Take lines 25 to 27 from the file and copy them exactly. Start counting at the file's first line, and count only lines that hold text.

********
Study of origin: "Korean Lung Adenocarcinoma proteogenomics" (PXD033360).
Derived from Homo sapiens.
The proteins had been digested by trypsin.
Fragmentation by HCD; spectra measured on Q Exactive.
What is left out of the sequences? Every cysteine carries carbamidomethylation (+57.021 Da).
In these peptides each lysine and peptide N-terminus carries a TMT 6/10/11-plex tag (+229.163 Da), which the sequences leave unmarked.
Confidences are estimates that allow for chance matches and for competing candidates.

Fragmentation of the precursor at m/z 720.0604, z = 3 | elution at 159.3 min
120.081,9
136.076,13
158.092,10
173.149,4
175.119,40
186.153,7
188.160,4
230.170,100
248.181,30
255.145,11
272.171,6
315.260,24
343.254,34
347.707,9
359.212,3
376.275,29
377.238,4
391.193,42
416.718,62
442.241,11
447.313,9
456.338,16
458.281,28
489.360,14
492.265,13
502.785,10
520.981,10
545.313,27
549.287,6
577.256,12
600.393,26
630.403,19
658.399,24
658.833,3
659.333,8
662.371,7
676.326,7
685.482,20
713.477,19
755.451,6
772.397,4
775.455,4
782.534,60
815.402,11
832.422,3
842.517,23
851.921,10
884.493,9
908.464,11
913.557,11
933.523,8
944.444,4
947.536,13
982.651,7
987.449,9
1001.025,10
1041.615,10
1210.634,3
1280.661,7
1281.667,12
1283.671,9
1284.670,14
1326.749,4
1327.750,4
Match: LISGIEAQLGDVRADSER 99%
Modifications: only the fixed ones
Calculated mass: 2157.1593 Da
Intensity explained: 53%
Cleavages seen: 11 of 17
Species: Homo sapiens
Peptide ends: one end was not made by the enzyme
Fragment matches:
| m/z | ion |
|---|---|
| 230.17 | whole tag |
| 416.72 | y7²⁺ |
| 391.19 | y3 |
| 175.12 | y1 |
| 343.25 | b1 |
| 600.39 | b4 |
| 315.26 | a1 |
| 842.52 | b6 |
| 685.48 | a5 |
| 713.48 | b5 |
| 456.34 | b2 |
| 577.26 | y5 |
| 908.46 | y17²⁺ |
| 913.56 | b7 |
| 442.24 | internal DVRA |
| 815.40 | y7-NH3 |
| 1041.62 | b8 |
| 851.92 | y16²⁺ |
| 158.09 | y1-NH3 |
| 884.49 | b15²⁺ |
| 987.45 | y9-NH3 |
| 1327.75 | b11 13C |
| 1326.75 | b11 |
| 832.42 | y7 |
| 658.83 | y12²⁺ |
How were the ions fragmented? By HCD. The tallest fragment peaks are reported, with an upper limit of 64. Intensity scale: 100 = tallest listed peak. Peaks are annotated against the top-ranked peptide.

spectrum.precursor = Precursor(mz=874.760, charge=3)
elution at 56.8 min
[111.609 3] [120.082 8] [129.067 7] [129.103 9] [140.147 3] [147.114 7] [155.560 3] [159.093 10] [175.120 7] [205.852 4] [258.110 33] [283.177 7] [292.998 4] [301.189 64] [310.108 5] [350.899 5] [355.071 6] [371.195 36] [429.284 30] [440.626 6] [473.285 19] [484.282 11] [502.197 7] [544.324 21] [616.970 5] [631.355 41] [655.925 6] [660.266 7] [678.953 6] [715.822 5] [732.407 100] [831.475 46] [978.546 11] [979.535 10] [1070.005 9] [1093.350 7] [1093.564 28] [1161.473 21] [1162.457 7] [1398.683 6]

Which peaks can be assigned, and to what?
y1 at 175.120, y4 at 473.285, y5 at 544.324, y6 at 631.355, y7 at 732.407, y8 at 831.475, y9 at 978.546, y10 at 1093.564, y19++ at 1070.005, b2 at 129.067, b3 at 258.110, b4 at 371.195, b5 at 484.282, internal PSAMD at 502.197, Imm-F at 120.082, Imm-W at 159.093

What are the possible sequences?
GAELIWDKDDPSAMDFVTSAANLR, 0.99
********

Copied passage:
377.238,4
391.193,42
416.718,62